Can Your Employer Mandate COVID-19 Vaccines?

Image of a surgical glove-covered hand holding a syringe, tinted green-blue, on a pink backdrop.

Francesco Carta fotografo/Getty

Key Takeaways

  • Workplace vaccine mandates can be legal, but it depends on several factors.
  • If vaccines are required, employers must ensure employees have the opportunity to be vaccinated.
  • Incentivizing people to get vaccinated has shown to be more effective than mandates and comes with fewer legal troubles.

Almost half of Americans have had at least one dose of the COVID-19 vaccine. The most recent data from the Centers for Disease Control and Prevention (CDC) shows that around 40% of the United States population is fully vaccinated. As a result, vaccine supply is now far surpassing demand.

Federal and state governments continue to urge citizens to get vaccinated, which will help move the nation toward herd immunity.

With that ultimate goal in mind, some employers are mandating that employees get vaccinated, raising questions about whether it is legal for them to do so.

While vaccine mandates can be legal, there are many factors to consider—including several pitfalls to the practice.

Legal—If Necessary

Nevada Assemblyman David Orentlicher, MD, JD, tells Verywell that vaccine mandates are legal and have precedent according to the Equal Employment Opportunity Commission (EEOC).

COVID-19 isn't the first time that the issue of vaccine mandates has come up; for example, they have also been discussed for flu vaccines.

Demonstrating Need

For a vaccine mandate to be legal, there must be a need for employees to be vaccinated. As more businesses are adapting to remote work and the setup continues to grow in popularity even as the pandemic subsides, there may not necessarily be a need for employees to get vaccinated.

In some industries, though, the need for contact with other employees or customers will ultimately determine whether a vaccine mandate would be legal or not.

"If someone works from home, they cannot be required to be vaccinated," Orentlicher says. "For people interacting with customers, patients, or coworkers, they could potentially put patients and coworkers at risk."

Reasonable Accommodations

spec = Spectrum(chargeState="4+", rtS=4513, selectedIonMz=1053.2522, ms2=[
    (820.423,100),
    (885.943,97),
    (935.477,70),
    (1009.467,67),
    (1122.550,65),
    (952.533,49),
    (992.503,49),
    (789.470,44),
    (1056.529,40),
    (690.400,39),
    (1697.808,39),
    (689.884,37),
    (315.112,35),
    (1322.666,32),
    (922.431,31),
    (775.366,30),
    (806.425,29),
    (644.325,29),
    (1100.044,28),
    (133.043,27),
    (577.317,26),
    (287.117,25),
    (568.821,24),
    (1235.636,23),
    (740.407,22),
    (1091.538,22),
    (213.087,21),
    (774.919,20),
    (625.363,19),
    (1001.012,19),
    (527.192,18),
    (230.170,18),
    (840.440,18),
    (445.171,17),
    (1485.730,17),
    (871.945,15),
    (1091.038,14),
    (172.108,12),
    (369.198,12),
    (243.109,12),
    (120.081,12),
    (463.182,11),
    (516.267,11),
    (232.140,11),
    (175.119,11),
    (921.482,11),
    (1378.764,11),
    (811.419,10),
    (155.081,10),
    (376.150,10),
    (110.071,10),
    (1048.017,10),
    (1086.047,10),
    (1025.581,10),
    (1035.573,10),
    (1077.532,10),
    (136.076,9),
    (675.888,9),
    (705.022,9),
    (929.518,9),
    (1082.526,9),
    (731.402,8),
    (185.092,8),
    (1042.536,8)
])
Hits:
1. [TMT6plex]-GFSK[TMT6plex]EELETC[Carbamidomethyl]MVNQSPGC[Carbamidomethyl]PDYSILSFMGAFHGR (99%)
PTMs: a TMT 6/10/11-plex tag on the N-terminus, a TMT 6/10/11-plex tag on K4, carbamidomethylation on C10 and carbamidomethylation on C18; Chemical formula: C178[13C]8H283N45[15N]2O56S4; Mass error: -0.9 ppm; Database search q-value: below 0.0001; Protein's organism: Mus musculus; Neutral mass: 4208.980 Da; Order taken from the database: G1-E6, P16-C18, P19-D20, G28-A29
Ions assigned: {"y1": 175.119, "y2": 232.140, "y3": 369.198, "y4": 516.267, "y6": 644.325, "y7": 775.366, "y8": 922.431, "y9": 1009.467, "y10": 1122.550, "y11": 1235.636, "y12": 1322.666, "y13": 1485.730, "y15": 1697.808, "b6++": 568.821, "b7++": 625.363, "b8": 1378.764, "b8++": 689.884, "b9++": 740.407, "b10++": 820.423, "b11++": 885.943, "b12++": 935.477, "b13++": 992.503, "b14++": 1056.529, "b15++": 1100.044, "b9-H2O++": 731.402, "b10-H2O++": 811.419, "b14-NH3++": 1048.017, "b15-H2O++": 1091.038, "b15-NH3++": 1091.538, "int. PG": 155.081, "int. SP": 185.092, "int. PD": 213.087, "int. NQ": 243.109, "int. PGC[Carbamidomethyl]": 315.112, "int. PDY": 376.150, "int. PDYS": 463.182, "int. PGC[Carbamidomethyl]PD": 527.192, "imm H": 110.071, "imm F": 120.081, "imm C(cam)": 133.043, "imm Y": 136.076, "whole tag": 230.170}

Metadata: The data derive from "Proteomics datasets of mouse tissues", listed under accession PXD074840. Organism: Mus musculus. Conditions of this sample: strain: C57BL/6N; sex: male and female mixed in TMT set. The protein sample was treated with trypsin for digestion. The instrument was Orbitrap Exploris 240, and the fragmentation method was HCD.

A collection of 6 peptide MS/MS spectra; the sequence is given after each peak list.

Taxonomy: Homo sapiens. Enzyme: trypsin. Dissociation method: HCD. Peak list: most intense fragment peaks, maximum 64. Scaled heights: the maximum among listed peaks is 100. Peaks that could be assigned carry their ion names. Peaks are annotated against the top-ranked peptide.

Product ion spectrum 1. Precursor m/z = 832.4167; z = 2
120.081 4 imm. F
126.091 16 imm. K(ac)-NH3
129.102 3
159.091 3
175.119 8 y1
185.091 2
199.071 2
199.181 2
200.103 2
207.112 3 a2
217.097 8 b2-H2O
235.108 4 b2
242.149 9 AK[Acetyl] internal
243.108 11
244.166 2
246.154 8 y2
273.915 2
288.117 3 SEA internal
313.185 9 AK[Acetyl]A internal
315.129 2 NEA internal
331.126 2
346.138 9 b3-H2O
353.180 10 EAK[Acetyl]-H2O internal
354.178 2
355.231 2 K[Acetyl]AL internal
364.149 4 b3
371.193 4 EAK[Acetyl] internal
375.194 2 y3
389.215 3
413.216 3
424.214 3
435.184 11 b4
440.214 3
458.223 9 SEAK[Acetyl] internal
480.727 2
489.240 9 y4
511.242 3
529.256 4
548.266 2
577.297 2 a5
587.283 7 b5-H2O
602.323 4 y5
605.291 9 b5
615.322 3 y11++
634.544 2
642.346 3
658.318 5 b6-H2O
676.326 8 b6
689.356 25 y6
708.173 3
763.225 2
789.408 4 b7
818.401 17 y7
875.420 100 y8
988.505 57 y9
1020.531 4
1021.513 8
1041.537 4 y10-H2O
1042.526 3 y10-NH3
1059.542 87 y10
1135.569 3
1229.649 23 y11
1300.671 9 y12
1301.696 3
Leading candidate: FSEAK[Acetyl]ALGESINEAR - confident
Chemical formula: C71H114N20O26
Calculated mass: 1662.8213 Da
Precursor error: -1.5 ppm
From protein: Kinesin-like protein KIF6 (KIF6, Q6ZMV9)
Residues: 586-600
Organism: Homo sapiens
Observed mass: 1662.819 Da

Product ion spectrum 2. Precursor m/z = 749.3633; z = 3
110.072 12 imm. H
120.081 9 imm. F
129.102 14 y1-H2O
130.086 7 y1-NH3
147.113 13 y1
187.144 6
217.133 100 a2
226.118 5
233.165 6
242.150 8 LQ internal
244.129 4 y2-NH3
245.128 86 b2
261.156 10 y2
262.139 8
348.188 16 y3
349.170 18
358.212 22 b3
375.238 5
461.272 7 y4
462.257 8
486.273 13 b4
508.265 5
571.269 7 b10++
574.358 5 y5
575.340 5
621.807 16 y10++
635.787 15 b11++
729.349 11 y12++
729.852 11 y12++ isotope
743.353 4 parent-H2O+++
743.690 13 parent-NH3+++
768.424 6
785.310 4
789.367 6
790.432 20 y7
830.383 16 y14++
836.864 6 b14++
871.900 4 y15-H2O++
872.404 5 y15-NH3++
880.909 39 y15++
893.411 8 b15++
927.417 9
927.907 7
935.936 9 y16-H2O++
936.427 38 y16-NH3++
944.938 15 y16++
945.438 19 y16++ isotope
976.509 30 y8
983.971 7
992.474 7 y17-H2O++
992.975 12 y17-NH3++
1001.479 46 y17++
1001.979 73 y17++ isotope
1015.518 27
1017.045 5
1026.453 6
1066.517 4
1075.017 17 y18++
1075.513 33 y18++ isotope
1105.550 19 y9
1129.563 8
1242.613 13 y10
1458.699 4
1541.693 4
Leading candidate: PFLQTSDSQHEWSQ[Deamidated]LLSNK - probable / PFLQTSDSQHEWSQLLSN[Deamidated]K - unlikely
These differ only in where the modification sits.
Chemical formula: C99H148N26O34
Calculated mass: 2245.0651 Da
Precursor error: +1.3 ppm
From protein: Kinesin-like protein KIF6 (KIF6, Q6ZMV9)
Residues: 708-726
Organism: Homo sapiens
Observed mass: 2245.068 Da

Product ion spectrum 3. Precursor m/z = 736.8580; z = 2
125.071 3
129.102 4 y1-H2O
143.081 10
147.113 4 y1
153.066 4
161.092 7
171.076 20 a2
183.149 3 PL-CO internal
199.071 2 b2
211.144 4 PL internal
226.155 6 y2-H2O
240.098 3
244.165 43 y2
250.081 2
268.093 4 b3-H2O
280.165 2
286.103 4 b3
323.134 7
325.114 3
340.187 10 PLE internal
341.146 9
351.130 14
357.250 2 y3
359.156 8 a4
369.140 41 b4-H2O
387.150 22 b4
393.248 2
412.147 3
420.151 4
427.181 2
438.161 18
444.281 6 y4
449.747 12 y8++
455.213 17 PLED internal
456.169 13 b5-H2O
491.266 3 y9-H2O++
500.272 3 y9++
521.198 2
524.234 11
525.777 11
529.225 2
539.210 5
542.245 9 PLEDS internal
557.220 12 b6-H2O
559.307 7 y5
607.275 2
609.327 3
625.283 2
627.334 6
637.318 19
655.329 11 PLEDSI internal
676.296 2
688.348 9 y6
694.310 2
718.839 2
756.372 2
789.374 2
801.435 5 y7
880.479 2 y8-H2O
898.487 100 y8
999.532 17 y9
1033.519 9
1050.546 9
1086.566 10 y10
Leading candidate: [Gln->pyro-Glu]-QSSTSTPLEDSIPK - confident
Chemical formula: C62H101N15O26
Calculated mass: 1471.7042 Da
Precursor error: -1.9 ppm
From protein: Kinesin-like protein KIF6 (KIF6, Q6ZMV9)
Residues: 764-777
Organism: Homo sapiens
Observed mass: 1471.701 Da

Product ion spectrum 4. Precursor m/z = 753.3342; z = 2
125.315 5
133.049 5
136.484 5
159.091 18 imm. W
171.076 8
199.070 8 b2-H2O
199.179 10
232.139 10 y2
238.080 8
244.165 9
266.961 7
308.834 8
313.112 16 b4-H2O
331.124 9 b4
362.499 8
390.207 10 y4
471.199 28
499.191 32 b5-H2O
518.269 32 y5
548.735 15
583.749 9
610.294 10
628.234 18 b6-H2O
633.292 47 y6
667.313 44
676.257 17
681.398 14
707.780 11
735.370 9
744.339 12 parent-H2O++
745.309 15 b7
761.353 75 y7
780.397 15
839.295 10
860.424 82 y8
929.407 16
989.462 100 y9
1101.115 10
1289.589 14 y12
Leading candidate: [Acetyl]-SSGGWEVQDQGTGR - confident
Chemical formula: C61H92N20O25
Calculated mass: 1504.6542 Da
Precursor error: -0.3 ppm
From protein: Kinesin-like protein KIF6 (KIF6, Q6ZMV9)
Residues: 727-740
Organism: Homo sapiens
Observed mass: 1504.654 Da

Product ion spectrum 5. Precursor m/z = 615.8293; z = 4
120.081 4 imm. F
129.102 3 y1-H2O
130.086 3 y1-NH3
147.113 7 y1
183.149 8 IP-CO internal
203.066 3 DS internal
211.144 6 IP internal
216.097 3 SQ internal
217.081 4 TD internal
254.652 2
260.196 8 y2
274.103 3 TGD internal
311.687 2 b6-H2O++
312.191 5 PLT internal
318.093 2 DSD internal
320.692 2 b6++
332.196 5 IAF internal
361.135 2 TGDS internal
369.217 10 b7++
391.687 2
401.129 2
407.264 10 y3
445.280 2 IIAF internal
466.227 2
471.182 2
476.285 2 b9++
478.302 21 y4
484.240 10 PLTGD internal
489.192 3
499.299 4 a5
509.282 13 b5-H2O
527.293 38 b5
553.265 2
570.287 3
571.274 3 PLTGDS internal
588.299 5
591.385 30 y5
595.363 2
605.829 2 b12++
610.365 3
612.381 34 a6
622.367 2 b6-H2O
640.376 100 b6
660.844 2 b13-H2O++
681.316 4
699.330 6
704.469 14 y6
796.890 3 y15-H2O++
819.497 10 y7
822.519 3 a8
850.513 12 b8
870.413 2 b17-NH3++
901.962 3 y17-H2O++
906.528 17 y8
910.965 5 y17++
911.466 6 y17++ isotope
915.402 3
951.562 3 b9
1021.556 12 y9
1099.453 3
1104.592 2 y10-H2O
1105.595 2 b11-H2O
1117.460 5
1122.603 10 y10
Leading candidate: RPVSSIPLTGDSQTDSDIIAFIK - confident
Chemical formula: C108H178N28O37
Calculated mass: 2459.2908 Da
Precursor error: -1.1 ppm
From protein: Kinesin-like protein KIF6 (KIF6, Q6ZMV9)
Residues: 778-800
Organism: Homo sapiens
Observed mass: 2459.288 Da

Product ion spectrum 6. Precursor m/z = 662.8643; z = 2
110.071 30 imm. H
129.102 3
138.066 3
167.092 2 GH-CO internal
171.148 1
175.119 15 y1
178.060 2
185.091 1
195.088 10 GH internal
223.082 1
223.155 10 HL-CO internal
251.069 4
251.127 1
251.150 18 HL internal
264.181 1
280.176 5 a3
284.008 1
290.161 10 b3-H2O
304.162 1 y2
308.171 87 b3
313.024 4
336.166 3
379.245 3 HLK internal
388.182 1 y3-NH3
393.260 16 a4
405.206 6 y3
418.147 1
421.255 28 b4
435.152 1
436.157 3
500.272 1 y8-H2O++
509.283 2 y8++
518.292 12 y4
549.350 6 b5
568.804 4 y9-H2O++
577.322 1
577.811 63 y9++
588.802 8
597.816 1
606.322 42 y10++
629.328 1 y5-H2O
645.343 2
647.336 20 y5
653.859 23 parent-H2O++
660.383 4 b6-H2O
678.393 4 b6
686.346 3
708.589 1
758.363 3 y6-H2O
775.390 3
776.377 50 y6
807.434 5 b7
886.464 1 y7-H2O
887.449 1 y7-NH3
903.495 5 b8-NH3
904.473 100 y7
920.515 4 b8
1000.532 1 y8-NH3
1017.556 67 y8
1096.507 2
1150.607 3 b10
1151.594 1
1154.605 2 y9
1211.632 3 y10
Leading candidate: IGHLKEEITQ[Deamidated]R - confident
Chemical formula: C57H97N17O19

Even in workplaces where there is physical space shared with customers or coworkers, exceptions are allowable for certain situations such as medical needs (like a compromised immune system) or religious beliefs.

Employers are required to make reasonable accommodations for their employees that cannot or will not be vaccinated within those boundaries.

"A reasonable accommodation could be requiring them to wear an N95 mask or to move them to a desk job rather than a personal contact job," Orentlicher says. "But it depends on the workplace. If there's nothing suitable, you don't have to pay them to do nothing—that would be an unreasonable accommodation for the employer."

If no suitable accommodation can be made and vaccination is deemed necessary, it is legal to fire an employee based on their refusal to get a vaccine.

What Counts for Exemption?

Is merely disagreeing with or distrusting a vaccine enough to exempt a person from an employer mandate? The short answer is no—Orentlicher says that politics do not constitute reasonable cause for exemption.

"Employees have to show that it's a sincere religious belief, but courts are reluctant to get into how sincere it is," Orentlicher says.

In general, people objecting on religious grounds must have an established religion that requires a sacred text or other hallmarks of religion.

Mandates Require Accommodation

Diana Dix, a senior human resources risk advisor at Cavignac, tells Verywell that if employers decide to mandate a vaccine, they must make sure that their employees have the time and resources to receive it.